It’s a brilliant, sunny late Spring day here in North Texas. Soon I’ll head off to Opal’s Farm. It’s been incredibly busy. Our first harvest of French Breakfast Radishes came in. We have about a hundred pounds bundled for sale and another hundreds pounds still to harvest. The beans and peas are in full bloom and squash is getting almost big enough to pick.
I haven’t had a great deal of time to write this last week with all the goings on. This week marked the 75th anniversary of the Normandy invasion that turned the tide in the Allies favor during World War Two. Those who know me might find it peculiar I’m memorializing warfare. My faith calls me to be a non-violent peacemaker. Still, I know my calling is not shared by everyone and I honor the veterans who fought for their beliefs and each other.
Tom Brokaw coined the term “the greatest generation” when speaking of my parents peers. As a history student I was always intrigued by the men who fought so gallantly during “The War” as it came to be known. I grew up on the great epic movies about WWII- “Patton”, “The Battle of the Bulge”, Guns of Navarrone”, John Wayne and “The Fighting Seabees” and so forth. I saw “The Great Escape” at the long since demolished Gateway Theater twice a day on three successive Saturday matinees (for 50 cents admission I might add). Steve McQueen was my hero…
Things changed and I grew past the illusions I was taught. After all, “history is written by the victors” and subsequent wars proved to be void of morality. It’s no longer about defense but about gain. War is usually started by men who have never served. They were wealthy or powerful enough to worm their way out of military service. They’re quite content to let your young men fight for their wants while they talk about how patriotic they are; but enough said or I’ll get started…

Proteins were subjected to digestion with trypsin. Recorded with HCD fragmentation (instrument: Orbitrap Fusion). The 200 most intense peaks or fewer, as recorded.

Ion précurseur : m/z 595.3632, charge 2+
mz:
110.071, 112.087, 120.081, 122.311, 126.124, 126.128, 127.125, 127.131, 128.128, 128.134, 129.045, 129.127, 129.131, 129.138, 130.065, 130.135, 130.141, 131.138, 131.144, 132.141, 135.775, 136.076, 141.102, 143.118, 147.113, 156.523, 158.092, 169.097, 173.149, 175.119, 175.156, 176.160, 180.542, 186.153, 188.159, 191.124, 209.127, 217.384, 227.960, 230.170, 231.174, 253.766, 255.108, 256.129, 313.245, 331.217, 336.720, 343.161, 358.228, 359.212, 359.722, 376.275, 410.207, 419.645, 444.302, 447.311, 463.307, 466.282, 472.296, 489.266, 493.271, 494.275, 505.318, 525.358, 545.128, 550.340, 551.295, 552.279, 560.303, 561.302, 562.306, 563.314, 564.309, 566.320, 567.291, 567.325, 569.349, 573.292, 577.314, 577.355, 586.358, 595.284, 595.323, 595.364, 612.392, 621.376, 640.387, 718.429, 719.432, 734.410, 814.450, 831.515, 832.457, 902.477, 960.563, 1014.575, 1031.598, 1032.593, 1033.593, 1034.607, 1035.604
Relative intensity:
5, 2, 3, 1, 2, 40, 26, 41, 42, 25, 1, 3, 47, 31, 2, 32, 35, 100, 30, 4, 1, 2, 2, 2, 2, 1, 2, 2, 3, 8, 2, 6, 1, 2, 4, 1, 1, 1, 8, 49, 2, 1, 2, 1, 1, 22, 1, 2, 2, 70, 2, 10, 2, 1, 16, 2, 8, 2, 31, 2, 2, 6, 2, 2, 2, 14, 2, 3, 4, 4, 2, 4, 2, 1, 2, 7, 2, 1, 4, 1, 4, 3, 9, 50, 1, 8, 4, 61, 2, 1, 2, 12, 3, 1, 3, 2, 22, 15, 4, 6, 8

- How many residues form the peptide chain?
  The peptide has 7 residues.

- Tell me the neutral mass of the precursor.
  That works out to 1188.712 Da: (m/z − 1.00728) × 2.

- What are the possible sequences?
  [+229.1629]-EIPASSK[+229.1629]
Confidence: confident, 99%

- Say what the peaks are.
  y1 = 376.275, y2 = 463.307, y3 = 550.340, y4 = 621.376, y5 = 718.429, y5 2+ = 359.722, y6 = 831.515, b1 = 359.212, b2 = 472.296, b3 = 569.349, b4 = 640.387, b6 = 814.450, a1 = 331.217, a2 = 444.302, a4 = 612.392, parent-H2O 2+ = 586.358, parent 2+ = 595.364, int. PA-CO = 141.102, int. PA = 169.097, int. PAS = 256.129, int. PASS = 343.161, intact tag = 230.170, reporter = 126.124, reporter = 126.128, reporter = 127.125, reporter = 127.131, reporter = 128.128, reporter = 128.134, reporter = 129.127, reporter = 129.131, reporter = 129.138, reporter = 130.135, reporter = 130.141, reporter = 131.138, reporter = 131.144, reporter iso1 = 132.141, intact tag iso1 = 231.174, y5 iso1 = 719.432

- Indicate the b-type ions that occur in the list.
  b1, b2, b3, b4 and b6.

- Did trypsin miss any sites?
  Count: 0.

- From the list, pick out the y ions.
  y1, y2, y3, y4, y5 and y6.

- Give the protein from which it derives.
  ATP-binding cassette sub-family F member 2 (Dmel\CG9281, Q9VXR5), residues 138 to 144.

Still, those WWII vets always held a special place of honor above all others. Perhaps its because of my father and my uncle’s (one of whom died at Anzio, Italy) service. It’s a way I hang onto them as well. They never spoke of their service. They did what they were called to do and now they’re gone, like so many of their generation. I miss them.
There are only 1.7 million WWII vets alive today. Their time is growing short. The “greatest generation” will pass away and become memory. That’s why it’s so important (for me anyway) to cherish the time I’m given with some of the men who served. They’re more likely to share about it today if you ask. I encourage you to ask. Not only will you be riveted to their stories, you’ll pay them honor and respect as well.
This is my small tribute to those men that leapt of the boats at Normandy seventy-five years ago. Thank you for being part of my life and sharing your stories.
“I cherish the memories of a question my grandson asked me the other day when he said, ‘Grandpa, were you a hero in the war?’ Grandpa said, ‘No, but I served in a company of heroes.'” —Major Richard Winters
Life loves to grant opportunities for introspection and
growth. Sometimes they come from unexpected, and often, unpleasant places.